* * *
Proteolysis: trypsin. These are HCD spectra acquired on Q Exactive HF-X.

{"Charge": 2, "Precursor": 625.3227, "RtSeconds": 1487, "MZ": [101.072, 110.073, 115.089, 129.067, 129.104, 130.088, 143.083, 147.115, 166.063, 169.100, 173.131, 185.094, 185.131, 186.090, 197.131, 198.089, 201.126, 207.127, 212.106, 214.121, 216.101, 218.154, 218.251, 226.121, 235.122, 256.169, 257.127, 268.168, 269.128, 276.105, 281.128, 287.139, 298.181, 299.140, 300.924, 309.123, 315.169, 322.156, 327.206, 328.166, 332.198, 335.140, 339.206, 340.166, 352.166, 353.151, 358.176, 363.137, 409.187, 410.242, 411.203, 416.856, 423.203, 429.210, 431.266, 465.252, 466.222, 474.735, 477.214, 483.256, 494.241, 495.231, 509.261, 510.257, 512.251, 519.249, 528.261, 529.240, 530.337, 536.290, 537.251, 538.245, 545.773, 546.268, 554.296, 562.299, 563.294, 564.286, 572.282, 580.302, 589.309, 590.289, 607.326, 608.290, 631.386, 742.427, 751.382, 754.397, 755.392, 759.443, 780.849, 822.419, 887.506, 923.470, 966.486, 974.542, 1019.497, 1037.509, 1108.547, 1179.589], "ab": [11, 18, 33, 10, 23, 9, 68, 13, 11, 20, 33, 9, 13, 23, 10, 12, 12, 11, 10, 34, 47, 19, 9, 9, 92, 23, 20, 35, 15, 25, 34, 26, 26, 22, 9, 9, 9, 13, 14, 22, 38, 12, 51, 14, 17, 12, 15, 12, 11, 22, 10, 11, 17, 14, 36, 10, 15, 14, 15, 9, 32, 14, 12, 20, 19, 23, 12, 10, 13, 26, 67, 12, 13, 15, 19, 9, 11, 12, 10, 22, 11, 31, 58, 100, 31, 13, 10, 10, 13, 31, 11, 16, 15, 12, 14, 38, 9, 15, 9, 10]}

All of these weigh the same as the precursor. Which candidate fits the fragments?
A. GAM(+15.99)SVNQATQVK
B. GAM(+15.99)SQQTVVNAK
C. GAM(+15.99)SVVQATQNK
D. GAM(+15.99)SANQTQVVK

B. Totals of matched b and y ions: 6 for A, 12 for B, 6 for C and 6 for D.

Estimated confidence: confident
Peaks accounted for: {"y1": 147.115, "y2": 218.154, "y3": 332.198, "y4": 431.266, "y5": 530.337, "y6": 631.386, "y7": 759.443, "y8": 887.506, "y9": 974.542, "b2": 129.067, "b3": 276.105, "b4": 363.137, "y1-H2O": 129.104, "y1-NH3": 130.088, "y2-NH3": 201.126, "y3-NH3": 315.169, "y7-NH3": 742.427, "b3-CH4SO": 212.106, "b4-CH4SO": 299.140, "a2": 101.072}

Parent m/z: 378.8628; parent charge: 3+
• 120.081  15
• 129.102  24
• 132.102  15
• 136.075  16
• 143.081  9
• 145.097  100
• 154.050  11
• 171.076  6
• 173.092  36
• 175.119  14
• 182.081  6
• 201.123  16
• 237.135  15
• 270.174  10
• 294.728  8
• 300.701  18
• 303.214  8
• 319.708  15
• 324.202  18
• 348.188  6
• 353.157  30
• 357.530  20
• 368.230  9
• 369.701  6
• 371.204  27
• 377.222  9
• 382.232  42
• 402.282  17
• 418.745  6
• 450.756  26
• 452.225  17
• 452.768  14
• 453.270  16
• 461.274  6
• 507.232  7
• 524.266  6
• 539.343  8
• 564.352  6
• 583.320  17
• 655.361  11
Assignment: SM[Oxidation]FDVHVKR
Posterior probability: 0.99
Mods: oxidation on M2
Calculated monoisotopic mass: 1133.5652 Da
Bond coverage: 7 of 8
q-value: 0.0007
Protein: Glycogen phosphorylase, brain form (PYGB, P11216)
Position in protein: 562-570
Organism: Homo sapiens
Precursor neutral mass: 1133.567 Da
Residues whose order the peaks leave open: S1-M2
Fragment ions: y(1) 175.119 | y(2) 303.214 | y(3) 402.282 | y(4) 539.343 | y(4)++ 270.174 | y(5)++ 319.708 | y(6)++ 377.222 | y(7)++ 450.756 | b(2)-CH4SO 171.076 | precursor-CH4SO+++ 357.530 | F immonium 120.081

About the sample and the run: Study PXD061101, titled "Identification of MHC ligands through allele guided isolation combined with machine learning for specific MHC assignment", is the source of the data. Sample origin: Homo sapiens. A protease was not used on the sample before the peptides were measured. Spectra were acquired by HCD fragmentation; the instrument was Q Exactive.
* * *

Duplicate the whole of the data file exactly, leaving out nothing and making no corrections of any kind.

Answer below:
Proteolysis: trypsin. These are HCD spectra acquired on Q Exactive HF-X.

{"Charge": 2, "Precursor": 625.3227, "RtSeconds": 1487, "MZ": [101.072, 110.073, 115.089, 129.067, 129.104, 130.088, 143.083, 147.115, 166.063, 169.100, 173.131, 185.094, 185.131, 186.090, 197.131, 198.089, 201.126, 207.127, 212.106, 214.121, 216.101, 218.154, 218.251, 226.121, 235.122, 256.169, 257.127, 268.168, 269.128, 276.105, 281.128, 287.139, 298.181, 299.140, 300.924, 309.123, 315.169, 322.156, 327.206, 328.166, 332.198, 335.140, 339.206, 340.166, 352.166, 353.151, 358.176, 363.137, 409.187, 410.242, 411.203, 416.856, 423.203, 429.210, 431.266, 465.252, 466.222, 474.735, 477.214, 483.256, 494.241, 495.231, 509.261, 510.257, 512.251, 519.249, 528.261, 529.240, 530.337, 536.290, 537.251, 538.245, 545.773, 546.268, 554.296, 562.299, 563.294, 564.286, 572.282, 580.302, 589.309, 590.289, 607.326, 608.290, 631.386, 742.427, 751.382, 754.397, 755.392, 759.443, 780.849, 822.419, 887.506, 923.470, 966.486, 974.542, 1019.497, 1037.509, 1108.547, 1179.589], "ab": [11, 18, 33, 10, 23, 9, 68, 13, 11, 20, 33, 9, 13, 23, 10, 12, 12, 11, 10, 34, 47, 19, 9, 9, 92, 23, 20, 35, 15, 25, 34, 26, 26, 22, 9, 9, 9, 13, 14, 22, 38, 12, 51, 14, 17, 12, 15, 12, 11, 22, 10, 11, 17, 14, 36, 10, 15, 14, 15, 9, 32, 14, 12, 20, 19, 23, 12, 10, 13, 26, 67, 12, 13, 15, 19, 9, 11, 12, 10, 22, 11, 31, 58, 100, 31, 13, 10, 10, 13, 31, 11, 16, 15, 12, 14, 38, 9, 15, 9, 10]}

All of these weigh the same as the precursor. Which candidate fits the fragments?
A. GAM(+15.99)SVNQATQVK
B. GAM(+15.99)SQQTVVNAK
C. GAM(+15.99)SVVQATQNK
D. GAM(+15.99)SANQTQVVK

B. Totals of matched b and y ions: 6 for A, 12 for B, 6 for C and 6 for D.

Estimated confidence: confident
Peaks accounted for: {"y1": 147.115, "y2": 218.154, "y3": 332.198, "y4": 431.266, "y5": 530.337, "y6": 631.386, "y7": 759.443, "y8": 887.506, "y9": 974.542, "b2": 129.067, "b3": 276.105, "b4": 363.137, "y1-H2O": 129.104, "y1-NH3": 130.088, "y2-NH3": 201.126, "y3-NH3": 315.169, "y7-NH3": 742.427, "b3-CH4SO": 212.106, "b4-CH4SO": 299.140, "a2": 101.072}

Parent m/z: 378.8628; parent charge: 3+
• 120.081  15
• 129.102  24
• 132.102  15
• 136.075  16
• 143.081  9
• 145.097  100
• 154.050  11
• 171.076  6
• 173.092  36
• 175.119  14
• 182.081  6
• 201.123  16
• 237.135  15
• 270.174  10
• 294.728  8
• 300.701  18
• 303.214  8
• 319.708  15
• 324.202  18
• 348.188  6
• 353.157  30
• 357.530  20
• 368.230  9
• 369.701  6
• 371.204  27
• 377.222  9
• 382.232  42
• 402.282  17
• 418.745  6
• 450.756  26
• 452.225  17
• 452.768  14
• 453.270  16
• 461.274  6
• 507.232  7
• 524.266  6
• 539.343  8
• 564.352  6
• 583.320  17
• 655.361  11
Assignment: SM[Oxidation]FDVHVKR
Posterior probability: 0.99
Mods: oxidation on M2
Calculated monoisotopic mass: 1133.5652 Da
Bond coverage: 7 of 8
q-value: 0.0007
Protein: Glycogen phosphorylase, brain form (PYGB, P11216)
Position in protein: 562-570
Organism: Homo sapiens
Precursor neutral mass: 1133.567 Da
Residues whose order the peaks leave open: S1-M2
Fragment ions: y(1) 175.119 | y(2) 303.214 | y(3) 402.282 | y(4) 539.343 | y(4)++ 270.174 | y(5)++ 319.708 | y(6)++ 377.222 | y(7)++ 450.756 | b(2)-CH4SO 171.076 | precursor-CH4SO+++ 357.530 | F immonium 120.081

About the sample and the run: Study PXD061101, titled "Identification of MHC ligands through allele guided isolation combined with machine learning for specific MHC assignment", is the source of the data. Sample origin: Homo sapiens. A protease was not used on the sample before the peptides were measured. Spectra were acquired by HCD fragmentation; the instrument was Q Exactive.